With the caveat that this is your definition of geek (which is fine, but not definitive), you’ve missed one possibility. I dealt with it by passing. I was a science and history geek and an aesthete (was, because I’ve broadened my geekiness as I came to accept it and let my freak flag fly).

    I compensated by being athletic and cautious, speaking my mind sparingly. I wouldn’t call myself a jock, because I choose to cultivate a certain approachable aloofness that signaled I was uninterested in being a team leader and became instead a hard and somewhat talented worker who wasn’t really one of the boys. I knew full well what I was doing – I vividly recall deciding to do so when I moved to a new town after elementary school – and was careful not to overcompensate. I studied people almost religiously to cloak my HFA. I didn’t actively play-down my interests in science and history, but I kept them to myself. Consequently, my circle of friends, although they included other geeks and assorted cliques, was generally unaware of how much time I spent reading.

    I saw my outer life as preparation for getting a scholarship to a good college as my parents couldn’t afford to send me and I’ve had crystal clear life goals since I was 13. I saw my inner life as my passions. That’s not to say I didn’t enjoy my outer life, only that I modulated and filtered it for the perceptions of other people in a way I never saw any reason to my inner life.

    Was I disingenuous because I didn’t throw my lot in with the other geek outcasts? Was I even a traitor to geek-kind? Perhaps, but my philosophy is always to choose a path and follow through. I have regrets, but precious few I lose sleep over. I’m sure other persecuted groups do not appreciate their own passing for other. All I can say in my defense is that I deeply did not want to have an angst-ridden childhood, and I fairly succeeded.

    Anyway, sorry for the novelette, but I thought I’d offer another data point for your analysis.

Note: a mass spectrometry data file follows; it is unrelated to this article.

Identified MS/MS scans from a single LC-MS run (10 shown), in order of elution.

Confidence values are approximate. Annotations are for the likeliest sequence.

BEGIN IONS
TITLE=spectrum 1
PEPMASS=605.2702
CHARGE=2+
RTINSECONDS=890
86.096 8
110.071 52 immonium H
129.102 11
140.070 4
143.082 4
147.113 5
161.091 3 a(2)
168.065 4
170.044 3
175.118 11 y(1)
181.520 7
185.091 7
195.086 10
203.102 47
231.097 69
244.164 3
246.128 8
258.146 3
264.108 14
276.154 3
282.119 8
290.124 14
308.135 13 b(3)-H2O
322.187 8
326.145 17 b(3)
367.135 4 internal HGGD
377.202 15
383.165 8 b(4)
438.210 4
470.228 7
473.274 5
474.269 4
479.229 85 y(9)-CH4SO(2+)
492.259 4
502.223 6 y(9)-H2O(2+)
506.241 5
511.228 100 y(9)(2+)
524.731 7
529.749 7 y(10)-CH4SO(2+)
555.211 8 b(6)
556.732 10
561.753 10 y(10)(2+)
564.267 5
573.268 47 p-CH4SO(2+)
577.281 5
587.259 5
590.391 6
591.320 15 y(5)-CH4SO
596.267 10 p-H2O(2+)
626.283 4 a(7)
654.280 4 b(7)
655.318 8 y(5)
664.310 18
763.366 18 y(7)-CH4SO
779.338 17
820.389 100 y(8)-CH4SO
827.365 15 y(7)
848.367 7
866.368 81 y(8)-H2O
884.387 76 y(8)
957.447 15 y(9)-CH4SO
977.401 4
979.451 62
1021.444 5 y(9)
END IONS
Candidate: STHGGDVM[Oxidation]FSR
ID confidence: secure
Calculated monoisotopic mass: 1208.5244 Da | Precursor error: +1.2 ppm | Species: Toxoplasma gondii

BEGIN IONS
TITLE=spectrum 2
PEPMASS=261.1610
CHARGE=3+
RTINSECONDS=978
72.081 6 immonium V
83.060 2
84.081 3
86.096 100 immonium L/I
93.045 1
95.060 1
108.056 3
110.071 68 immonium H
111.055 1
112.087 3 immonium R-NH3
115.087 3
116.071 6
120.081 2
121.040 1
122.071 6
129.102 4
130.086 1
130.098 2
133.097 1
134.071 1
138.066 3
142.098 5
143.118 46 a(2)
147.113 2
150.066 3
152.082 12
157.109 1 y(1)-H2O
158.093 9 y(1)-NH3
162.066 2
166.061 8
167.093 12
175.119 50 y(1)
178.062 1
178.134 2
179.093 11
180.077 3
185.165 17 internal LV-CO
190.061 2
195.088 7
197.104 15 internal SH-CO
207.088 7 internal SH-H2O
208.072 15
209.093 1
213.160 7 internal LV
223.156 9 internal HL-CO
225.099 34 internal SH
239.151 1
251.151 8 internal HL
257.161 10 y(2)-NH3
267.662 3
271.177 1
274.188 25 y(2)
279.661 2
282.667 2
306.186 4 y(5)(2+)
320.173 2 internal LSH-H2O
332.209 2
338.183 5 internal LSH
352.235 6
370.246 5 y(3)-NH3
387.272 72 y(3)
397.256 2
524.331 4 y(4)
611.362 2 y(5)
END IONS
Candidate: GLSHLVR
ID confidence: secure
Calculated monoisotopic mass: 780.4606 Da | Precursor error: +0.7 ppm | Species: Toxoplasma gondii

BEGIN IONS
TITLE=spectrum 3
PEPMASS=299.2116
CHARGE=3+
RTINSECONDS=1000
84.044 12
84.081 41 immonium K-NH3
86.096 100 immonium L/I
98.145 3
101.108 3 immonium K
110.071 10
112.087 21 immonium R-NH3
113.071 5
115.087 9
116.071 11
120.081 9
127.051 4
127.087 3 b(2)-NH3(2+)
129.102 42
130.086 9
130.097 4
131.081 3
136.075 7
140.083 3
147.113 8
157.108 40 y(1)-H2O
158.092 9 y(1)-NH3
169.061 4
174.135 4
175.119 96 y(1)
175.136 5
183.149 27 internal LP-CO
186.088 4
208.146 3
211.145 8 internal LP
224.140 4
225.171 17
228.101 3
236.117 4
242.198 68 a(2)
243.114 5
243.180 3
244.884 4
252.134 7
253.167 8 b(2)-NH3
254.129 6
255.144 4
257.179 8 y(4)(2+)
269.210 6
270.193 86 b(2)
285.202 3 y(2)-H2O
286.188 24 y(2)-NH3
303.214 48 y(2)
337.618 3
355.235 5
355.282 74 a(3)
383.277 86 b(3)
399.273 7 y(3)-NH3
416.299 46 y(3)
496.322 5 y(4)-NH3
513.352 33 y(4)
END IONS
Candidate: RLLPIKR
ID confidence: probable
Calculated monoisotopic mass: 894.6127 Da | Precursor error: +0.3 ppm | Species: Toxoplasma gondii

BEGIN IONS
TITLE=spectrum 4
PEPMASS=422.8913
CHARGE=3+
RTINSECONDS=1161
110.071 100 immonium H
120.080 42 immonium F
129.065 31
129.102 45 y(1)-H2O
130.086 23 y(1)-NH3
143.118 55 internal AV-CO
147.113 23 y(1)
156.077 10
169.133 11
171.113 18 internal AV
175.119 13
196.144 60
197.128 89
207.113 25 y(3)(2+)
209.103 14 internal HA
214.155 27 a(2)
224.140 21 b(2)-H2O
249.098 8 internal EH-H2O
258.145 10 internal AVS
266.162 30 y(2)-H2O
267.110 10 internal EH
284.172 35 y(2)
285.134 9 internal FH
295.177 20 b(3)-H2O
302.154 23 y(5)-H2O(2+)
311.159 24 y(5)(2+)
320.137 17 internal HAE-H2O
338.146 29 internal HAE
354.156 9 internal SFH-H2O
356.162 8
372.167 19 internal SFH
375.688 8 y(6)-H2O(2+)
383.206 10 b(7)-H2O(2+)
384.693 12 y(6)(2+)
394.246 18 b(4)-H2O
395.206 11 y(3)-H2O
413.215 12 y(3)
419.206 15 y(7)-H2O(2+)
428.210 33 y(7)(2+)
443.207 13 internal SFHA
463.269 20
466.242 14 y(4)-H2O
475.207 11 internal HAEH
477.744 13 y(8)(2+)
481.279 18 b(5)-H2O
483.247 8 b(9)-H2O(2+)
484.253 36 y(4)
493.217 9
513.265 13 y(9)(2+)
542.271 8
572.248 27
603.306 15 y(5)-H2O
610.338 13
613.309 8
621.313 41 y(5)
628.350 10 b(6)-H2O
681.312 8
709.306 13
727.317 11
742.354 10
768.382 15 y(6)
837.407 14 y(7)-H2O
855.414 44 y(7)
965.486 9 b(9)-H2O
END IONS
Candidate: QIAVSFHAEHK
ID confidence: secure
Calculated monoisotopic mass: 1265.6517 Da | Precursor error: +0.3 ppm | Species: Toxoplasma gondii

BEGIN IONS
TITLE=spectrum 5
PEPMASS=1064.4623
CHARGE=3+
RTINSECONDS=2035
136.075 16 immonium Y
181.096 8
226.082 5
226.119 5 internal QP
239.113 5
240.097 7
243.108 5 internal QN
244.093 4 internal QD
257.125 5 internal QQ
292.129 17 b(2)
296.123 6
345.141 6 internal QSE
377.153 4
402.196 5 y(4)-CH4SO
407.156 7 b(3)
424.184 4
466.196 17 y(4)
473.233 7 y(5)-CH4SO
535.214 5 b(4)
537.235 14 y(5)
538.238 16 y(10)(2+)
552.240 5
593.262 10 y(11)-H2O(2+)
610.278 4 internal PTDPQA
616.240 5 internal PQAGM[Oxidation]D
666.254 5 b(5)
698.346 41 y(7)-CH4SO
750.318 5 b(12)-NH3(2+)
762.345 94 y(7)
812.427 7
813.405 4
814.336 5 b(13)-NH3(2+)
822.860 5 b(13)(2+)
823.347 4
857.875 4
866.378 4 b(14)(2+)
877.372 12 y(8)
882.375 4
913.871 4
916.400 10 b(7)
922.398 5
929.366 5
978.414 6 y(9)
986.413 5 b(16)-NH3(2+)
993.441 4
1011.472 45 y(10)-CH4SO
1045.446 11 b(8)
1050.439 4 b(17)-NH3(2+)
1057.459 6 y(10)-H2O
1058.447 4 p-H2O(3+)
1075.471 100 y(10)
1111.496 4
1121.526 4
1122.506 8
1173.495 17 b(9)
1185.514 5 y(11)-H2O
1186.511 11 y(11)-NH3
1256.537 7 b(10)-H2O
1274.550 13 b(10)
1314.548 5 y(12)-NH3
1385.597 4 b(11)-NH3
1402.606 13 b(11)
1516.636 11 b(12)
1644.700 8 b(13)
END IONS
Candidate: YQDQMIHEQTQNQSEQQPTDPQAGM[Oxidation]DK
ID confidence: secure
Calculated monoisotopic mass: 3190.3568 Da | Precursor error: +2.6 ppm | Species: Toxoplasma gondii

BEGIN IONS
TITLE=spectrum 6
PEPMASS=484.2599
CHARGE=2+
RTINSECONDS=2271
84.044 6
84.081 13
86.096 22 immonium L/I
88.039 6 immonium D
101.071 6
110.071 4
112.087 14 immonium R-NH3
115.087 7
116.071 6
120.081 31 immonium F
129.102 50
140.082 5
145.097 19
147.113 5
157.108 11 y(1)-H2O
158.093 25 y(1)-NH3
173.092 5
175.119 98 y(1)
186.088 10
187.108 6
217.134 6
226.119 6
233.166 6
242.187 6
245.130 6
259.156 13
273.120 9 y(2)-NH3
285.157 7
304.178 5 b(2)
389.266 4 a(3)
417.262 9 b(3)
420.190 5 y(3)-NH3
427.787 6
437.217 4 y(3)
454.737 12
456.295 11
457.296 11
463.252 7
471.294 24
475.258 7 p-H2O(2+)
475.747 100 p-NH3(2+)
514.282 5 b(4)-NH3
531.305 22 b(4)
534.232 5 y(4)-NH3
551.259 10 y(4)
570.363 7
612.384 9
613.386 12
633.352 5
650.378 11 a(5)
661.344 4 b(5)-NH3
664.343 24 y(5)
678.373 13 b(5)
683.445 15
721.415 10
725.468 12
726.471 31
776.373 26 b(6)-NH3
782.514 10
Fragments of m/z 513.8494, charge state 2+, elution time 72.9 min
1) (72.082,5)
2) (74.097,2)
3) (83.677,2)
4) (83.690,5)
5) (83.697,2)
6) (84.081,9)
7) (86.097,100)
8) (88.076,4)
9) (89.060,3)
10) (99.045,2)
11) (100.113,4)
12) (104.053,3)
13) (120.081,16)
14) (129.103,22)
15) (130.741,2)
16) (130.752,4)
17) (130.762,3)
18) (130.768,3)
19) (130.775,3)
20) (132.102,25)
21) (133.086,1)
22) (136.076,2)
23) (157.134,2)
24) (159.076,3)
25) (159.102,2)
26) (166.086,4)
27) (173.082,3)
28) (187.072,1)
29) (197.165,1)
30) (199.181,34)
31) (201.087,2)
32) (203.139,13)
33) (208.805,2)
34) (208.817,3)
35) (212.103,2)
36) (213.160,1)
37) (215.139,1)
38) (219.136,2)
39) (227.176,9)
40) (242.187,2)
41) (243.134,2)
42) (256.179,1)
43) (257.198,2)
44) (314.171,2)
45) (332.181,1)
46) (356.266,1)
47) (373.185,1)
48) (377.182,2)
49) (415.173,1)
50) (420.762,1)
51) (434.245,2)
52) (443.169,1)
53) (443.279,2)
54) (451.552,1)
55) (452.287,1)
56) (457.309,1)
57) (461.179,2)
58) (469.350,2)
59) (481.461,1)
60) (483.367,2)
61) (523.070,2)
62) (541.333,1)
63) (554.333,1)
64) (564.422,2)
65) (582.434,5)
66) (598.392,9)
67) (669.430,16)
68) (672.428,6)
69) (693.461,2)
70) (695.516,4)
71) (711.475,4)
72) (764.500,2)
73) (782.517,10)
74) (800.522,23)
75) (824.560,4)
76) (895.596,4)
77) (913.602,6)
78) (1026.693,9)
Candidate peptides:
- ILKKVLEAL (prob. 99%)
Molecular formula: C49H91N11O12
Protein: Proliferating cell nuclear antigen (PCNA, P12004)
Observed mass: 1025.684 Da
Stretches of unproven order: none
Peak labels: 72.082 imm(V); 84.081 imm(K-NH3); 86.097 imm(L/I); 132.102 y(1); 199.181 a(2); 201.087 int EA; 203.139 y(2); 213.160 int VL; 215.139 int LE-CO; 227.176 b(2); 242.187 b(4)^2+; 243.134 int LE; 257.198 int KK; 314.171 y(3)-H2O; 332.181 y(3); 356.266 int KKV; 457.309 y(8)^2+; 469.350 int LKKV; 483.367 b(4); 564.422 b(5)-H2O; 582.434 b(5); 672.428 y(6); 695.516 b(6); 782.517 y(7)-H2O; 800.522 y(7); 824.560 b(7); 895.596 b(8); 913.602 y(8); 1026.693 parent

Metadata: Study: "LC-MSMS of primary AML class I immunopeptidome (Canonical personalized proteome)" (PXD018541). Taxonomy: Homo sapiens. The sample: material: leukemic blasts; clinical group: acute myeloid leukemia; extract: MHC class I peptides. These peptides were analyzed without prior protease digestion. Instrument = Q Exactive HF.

@ David H.

    Paul Ryan ? ;->

    Classy. Real classy, Dave. One Scorpius is more than enough.

    @ Kathy

    I call BS on this guy actually being named “Vizzini”. It’s like calling your band Veruca Salt and thinking you’re being all hip and obscure.

    My, aren’t you judgmental. Let’s say the author did use a nom de plume lifted from The Princess Bride. How, precisely, does this not make you look like an asshole for assuming the role of hipster police? With my parents’ consent, I changed my legal first name at age 18 (no, not to Gulliver) because I wanted one with which I aesthetically identified*. Also, how exactly would a geek-author selecting a pen name from one of the best known and most often quoted pieces of geekdom ever created constitute choosing something obscure? Perhaps he simply does not give a rat’s ass whether obsessive busy-bodies such as yourself deem him hip. Or, more likely, it’s his birth surname.

    *For your sake, please do not abase yourself any further by taking this opportunity to call me names.

  5. @Gulliver
    I think what distinguishes you from most geeks is the fact that you were capable of “passing” at all in elementary school and junior high. The type of geek that Ned is writing about is one that knows no other way to be except painfully awkward. Even if he or she tried to “pass,” they wouldn’t know how. “Passing” requires understanding social rules, which can seem absolutely baffling to someone for whom they don’t come naturally. One day, I showed up at school in 5th grade and all of these girls knew the words to one pop song and I didn’t. I remember having a distinctive feeling of, “Where did everyone learn this? Was there a memo sent out or something?” Beyond pop culture, some people need to learn even basic social interaction. Personally, it took me a good long time to develop something resembling decent conversational listening skills. You can learn those skills, but that’s very different from never needing to learn them in the first place.